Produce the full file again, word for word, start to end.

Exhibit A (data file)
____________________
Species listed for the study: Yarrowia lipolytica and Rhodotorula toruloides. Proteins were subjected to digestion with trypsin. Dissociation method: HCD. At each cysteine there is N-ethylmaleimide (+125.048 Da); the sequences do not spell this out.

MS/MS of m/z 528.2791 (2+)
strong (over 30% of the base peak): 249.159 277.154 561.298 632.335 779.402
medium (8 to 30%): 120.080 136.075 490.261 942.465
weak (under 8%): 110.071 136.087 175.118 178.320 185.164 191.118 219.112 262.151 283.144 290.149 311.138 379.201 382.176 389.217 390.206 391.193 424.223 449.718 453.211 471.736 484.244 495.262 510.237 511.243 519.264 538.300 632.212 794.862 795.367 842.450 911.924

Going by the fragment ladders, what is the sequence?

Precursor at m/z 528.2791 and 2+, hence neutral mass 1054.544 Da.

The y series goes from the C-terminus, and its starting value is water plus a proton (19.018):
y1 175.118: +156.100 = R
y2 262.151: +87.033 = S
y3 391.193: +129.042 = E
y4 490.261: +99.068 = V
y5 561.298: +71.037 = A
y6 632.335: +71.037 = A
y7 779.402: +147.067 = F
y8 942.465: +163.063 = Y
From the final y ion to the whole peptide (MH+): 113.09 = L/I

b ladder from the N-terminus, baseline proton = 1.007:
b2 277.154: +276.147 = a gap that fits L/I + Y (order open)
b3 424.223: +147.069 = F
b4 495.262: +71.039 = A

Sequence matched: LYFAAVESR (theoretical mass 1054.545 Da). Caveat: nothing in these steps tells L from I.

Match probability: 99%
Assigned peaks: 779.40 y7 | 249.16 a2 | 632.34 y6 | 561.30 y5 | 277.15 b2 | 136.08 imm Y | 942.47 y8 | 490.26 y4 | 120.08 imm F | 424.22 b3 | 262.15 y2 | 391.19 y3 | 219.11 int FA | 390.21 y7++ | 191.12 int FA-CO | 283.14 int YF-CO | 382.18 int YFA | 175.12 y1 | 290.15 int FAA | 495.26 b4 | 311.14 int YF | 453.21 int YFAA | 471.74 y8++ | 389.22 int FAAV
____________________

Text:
Species listed for the study: Yarrowia lipolytica and Rhodotorula toruloides. Proteins were subjected to digestion with trypsin. Dissociation method: HCD. At each cysteine there is N-ethylmaleimide (+125.048 Da); the sequences do not spell this out.

MS/MS of m/z 528.2791 (2+)
strong (over 30% of the base peak): 249.159 277.154 561.298 632.335 779.402
medium (8 to 30%): 120.080 136.075 490.261 942.465
weak (under 8%): 110.071 136.087 175.118 178.320 185.164 191.118 219.112 262.151 283.144 290.149 311.138 379.201 382.176 389.217 390.206 391.193 424.223 449.718 453.211 471.736 484.244 495.262 510.237 511.243 519.264 538.300 632.212 794.862 795.367 842.450 911.924

Going by the fragment ladders, what is the sequence?

Precursor at m/z 528.2791 and 2+, hence neutral mass 1054.544 Da.

The y series goes from the C-terminus, and its starting value is water plus a proton (19.018):
y1 175.118: +156.100 = R
y2 262.151: +87.033 = S
y3 391.193: +129.042 = E
y4 490.261: +99.068 = V
y5 561.298: +71.037 = A
y6 632.335: +71.037 = A
y7 779.402: +147.067 = F
y8 942.465: +163.063 = Y
From the final y ion to the whole peptide (MH+): 113.09 = L/I

b ladder from the N-terminus, baseline proton = 1.007:
b2 277.154: +276.147 = a gap that fits L/I + Y (order open)
b3 424.223: +147.069 = F
b4 495.262: +71.039 = A

Sequence matched: LYFAAVESR (theoretical mass 1054.545 Da). Caveat: nothing in these steps tells L from I.

Match probability: 99%
Assigned peaks: 779.40 y7 | 249.16 a2 | 632.34 y6 | 561.30 y5 | 277.15 b2 | 136.08 imm Y | 942.47 y8 | 490.26 y4 | 120.08 imm F | 424.22 b3 | 262.15 y2 | 391.19 y3 | 219.11 int FA | 390.21 y7++ | 191.12 int FA-CO | 283.14 int YF-CO | 382.18 int YFA | 175.12 y1 | 290.15 int FAA | 495.26 b4 | 311.14 int YF | 453.21 int YFAA | 471.74 y8++ | 389.22 int FAAV